The human toll of state-sanctioned hatred hits people like Estaban Pastor, another Guatemalan who came here with his 18-month-old son after he'd mortgaged his family's tiny farm to pay for the child's hospital bill and needed the income to pay back the loan. As recounted by Lomi Kriel of the Houston Chronicle, father and child were arrested in July 2017 trying to cross the border in Texas. U.S. Border Patrol agents deported Pastor last October but wouldn't say where his toddler was other than "somewhere in Texas."
"I cried. I begged," Pastor told the newspaper. "No one could tell me anything." The Chronicle says a judge eventually freed the child after a Kafkaesque three-month crusade by Pastor to find his son, now 2, and secure his release. What's happening in 2018 is that stories like Pastor's are becoming much more common — thanks to the "zero tolerance" announced by Attorney General Jeff Sessions that's causing a dramatic rise in both arrests and family separations.
How did we get to this horrible place?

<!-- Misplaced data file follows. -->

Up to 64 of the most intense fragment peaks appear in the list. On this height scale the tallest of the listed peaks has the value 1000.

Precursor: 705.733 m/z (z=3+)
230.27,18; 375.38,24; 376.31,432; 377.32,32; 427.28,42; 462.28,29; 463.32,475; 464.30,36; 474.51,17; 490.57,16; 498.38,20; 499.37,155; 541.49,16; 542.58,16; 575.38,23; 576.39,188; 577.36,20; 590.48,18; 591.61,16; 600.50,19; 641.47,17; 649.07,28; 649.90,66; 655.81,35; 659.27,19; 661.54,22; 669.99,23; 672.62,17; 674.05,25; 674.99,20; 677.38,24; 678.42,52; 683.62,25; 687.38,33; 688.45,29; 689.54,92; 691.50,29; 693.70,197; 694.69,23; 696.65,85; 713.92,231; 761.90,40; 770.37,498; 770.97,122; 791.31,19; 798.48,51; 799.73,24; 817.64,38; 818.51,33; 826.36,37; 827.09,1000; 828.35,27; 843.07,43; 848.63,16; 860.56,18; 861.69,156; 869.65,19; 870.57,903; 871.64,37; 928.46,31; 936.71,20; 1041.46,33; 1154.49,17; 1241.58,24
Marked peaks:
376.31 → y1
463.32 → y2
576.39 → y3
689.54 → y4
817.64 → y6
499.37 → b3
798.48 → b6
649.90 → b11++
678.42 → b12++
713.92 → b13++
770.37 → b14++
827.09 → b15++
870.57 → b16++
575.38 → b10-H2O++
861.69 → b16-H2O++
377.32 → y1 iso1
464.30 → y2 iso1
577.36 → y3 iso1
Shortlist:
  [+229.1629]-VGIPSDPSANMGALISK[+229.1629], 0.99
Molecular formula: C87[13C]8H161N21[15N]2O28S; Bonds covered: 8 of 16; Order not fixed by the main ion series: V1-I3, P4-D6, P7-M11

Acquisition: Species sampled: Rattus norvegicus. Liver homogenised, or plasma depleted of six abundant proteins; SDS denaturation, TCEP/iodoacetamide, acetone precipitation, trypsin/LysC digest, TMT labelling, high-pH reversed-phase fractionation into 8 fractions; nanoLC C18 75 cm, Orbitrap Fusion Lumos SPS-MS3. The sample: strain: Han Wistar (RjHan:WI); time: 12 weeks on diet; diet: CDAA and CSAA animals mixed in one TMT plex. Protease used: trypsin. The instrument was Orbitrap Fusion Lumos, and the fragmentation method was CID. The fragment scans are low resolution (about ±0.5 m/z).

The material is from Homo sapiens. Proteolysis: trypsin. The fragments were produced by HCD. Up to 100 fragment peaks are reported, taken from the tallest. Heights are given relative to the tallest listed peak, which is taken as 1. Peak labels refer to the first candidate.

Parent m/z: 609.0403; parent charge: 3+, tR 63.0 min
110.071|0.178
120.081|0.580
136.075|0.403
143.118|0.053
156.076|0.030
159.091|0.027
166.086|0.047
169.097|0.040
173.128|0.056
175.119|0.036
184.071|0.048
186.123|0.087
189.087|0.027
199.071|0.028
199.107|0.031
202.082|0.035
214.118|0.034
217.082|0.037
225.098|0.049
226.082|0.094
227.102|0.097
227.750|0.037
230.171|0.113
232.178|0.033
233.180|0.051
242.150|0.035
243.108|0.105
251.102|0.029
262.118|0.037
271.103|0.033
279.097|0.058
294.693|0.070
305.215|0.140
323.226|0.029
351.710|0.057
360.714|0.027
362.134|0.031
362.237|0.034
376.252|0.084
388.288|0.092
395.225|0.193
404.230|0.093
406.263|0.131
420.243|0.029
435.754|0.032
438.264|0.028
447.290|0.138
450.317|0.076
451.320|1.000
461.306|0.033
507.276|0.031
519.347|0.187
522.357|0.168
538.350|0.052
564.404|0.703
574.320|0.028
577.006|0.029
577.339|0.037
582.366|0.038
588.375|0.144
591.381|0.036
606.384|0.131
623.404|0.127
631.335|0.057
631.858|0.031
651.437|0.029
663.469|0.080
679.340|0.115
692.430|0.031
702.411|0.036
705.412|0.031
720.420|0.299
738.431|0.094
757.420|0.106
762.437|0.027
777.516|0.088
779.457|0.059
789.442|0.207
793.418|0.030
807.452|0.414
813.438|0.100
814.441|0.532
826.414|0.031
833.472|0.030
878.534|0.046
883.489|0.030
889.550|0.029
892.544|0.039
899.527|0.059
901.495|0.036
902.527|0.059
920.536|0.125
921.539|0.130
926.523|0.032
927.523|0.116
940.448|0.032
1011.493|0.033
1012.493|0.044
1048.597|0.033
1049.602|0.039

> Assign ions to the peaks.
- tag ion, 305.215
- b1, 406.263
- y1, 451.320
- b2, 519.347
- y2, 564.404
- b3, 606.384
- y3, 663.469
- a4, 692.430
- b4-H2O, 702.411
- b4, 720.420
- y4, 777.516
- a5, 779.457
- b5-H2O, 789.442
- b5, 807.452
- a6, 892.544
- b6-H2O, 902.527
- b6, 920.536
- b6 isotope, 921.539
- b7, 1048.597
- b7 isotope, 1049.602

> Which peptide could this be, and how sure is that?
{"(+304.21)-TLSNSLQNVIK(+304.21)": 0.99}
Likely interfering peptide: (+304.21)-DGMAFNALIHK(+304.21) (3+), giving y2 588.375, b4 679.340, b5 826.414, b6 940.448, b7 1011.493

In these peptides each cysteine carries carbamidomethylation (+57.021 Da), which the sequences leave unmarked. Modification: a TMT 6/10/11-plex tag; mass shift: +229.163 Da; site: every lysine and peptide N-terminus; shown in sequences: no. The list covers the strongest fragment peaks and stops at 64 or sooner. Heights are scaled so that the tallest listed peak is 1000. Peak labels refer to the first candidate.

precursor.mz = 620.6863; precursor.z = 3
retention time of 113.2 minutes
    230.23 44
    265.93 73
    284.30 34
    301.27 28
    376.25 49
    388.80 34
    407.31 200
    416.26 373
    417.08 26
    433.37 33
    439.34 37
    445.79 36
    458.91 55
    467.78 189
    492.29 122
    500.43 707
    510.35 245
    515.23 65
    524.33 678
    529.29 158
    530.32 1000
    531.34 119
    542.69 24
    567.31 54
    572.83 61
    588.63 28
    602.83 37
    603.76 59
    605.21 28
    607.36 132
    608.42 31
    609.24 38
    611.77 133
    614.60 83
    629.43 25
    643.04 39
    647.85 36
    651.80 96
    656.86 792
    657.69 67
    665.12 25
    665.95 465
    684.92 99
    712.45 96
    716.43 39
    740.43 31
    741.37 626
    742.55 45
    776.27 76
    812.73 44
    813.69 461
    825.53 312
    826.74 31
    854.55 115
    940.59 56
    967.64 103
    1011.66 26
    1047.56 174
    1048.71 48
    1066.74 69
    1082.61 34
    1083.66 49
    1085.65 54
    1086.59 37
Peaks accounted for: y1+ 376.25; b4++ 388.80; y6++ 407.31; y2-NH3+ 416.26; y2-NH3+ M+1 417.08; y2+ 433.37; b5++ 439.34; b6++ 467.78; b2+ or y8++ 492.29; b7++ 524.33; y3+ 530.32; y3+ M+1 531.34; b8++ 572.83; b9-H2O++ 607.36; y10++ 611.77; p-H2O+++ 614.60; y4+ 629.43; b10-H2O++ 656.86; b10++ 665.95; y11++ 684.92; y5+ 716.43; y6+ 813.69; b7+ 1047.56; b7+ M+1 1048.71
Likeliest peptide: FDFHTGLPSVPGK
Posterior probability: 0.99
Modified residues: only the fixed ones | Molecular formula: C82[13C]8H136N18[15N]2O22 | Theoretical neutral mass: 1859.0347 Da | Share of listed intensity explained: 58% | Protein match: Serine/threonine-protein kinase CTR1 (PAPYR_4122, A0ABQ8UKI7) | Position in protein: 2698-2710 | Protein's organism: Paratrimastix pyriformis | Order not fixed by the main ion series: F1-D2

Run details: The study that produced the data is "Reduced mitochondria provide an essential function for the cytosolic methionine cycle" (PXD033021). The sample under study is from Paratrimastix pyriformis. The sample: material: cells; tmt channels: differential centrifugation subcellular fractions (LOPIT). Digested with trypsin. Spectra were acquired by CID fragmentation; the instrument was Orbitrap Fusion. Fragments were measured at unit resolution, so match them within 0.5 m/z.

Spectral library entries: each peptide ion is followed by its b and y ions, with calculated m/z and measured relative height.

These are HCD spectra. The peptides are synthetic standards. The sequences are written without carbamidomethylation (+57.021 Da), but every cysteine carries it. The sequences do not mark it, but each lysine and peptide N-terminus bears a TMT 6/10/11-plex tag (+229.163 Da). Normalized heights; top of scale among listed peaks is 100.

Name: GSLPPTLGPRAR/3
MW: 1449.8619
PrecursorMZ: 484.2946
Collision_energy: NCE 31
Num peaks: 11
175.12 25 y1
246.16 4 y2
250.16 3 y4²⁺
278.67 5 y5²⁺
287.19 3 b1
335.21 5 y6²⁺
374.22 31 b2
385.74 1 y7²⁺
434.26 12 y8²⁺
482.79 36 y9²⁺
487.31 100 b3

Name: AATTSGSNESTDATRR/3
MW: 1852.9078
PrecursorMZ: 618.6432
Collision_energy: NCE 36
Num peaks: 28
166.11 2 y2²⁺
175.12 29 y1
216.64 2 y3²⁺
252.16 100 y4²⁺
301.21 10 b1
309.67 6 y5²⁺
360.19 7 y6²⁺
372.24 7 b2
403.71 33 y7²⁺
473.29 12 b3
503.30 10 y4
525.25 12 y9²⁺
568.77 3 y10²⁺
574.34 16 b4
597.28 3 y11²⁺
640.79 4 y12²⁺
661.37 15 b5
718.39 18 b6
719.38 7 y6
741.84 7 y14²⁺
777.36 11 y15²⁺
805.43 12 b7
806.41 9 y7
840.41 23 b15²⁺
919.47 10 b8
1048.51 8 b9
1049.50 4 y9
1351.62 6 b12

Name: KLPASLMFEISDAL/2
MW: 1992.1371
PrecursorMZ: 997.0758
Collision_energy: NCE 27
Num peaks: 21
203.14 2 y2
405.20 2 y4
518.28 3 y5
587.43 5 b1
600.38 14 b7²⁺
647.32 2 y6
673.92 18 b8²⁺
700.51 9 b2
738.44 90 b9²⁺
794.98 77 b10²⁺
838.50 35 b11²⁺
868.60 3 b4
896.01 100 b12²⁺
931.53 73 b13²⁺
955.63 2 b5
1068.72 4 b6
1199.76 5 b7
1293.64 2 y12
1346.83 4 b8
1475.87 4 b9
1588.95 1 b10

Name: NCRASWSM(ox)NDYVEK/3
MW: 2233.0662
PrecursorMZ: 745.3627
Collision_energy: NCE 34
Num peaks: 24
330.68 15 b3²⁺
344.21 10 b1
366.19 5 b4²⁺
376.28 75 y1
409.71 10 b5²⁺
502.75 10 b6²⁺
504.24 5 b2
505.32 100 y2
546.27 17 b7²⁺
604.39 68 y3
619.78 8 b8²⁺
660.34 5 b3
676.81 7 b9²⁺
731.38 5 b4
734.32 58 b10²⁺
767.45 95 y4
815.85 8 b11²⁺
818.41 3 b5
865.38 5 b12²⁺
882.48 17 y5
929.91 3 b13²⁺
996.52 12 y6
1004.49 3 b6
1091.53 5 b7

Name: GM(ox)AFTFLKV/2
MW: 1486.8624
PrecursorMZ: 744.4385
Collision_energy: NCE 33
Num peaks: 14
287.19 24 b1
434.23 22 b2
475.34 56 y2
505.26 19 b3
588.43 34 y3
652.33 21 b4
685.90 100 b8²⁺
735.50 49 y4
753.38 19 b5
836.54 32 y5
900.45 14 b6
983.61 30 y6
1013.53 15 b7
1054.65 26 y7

It's a complicated story, and in some ways it's more of an "America story" than a "Trump story," with tangled roots in the abuses of a so-called "war on terror" — although the arrival of the Trump presidency has managed to make things much worse.
As Trump is so often wont to do.
But Trump wasn't president (nor could such a thing be imagined) in 2003 when a new federal immigration apparatus — including the creation of a new police force, U.S. Immigration and Customs Enforcement, or ICE — was created under the Department of Homeland Security, which in turn was created to respond to the 2001 terrorist attack on the United States. Few listened to experts who warned that treating the very human problem of migration as a law-enforcement issue closely related to fighting terrorism would have serious unintended consequences.